It's Fire Prevention Week and the theme for 2013 is kitchen fires.
At a recent Town Council meeting, Mayor George Apel read his annual proclamation declaring the week and Fire Marshal Ray Walker took the opportunity to remind resident to be careful - and smart - in the kitchen.
Here are some facts from both the National Fire Prevention Association and the Federal Emergency Management Agency:
Cooking Fires in Residential Buildings (2008-2010) ...
• On average, an estimated 164,500 cooking fires in residential buildings occur each year in the United States.
• Cooking was, by far, the leading cause of all residential building fires and injuries.
• Residential building cooking fires occurred mainly in the evening hours from 4 to 9 p.m., peaking from 5 to 8 p.m., accounting for 26 percent of the fires.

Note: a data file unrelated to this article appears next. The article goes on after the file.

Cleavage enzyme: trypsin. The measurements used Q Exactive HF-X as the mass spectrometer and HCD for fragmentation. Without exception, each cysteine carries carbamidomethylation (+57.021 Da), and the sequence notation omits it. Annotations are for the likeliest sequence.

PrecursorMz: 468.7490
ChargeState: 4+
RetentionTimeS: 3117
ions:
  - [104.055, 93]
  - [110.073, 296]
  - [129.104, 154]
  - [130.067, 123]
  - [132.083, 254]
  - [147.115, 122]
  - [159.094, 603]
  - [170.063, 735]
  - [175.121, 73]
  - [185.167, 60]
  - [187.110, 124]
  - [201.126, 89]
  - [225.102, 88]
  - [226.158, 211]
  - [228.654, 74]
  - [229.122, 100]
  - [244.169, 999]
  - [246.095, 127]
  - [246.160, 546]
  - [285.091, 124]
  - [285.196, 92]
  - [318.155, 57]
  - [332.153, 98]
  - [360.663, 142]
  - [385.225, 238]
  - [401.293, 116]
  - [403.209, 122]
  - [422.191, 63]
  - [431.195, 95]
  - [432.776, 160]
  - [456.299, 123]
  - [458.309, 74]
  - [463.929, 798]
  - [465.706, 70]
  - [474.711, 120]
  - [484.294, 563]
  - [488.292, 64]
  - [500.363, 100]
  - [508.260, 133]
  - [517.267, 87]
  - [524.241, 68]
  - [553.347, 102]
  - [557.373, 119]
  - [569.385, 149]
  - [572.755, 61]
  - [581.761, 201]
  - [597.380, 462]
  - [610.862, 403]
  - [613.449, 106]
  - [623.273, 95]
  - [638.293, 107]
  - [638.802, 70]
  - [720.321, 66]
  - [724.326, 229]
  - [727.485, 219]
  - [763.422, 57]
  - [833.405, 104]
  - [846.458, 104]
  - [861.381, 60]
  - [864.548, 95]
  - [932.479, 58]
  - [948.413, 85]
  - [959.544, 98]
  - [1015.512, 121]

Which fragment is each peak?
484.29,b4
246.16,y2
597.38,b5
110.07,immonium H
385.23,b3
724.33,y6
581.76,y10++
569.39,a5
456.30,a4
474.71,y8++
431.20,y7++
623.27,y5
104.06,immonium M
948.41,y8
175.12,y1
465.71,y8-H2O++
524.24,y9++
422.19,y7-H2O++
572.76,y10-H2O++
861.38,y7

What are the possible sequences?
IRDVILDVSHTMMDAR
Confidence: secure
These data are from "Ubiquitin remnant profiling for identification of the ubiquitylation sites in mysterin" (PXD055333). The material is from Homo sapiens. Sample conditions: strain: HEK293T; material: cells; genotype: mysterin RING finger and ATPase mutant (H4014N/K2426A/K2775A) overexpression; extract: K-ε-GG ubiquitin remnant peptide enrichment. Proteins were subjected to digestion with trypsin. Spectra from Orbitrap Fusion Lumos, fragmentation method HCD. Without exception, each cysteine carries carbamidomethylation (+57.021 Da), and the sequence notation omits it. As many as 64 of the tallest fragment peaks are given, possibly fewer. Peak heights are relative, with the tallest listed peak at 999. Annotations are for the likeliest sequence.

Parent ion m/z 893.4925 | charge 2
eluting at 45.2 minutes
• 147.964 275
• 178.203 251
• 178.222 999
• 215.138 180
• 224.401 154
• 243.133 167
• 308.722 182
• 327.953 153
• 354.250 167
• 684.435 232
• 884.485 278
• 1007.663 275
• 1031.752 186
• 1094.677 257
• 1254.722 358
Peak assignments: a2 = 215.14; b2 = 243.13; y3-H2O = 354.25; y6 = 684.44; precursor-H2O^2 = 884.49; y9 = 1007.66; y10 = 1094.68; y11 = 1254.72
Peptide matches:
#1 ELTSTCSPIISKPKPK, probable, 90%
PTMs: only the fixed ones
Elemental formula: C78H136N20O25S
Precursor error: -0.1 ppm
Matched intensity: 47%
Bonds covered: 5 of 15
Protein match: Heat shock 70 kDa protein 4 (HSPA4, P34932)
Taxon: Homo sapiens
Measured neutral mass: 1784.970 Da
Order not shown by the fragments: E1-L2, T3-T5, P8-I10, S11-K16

• Residential building cooking fires peaked in November at 10 percent and declined to the lowest point during the summer months from June to August.
Confined fires, those fires involving the contents of a cooking vessel without fire extension beyond the vessel, accounted for 94 percent of residential building cooking fires.
• Oil, fat and grease (51 percent) were the leading types of material ignited in non-confined cooking fires in residential buildings.
In General ...
• In 2011, U.S. fire departments responded to 370,000 home structure fires. • These fires caused 13,910 civilian injuries, 2,520 civilian deaths, $6.9 billion in direct damage.
• On average, seven people die in U.S. home fires per day.
• Cooking is the leading cause home fires and home fire injuries, followed heating equipment. Smoking is a leading cause of civilian home fire deaths.
• Most fatal fires kill one or two people.
• In 2011, 12 home fires killed five or more people resulting in a total of 67 deaths.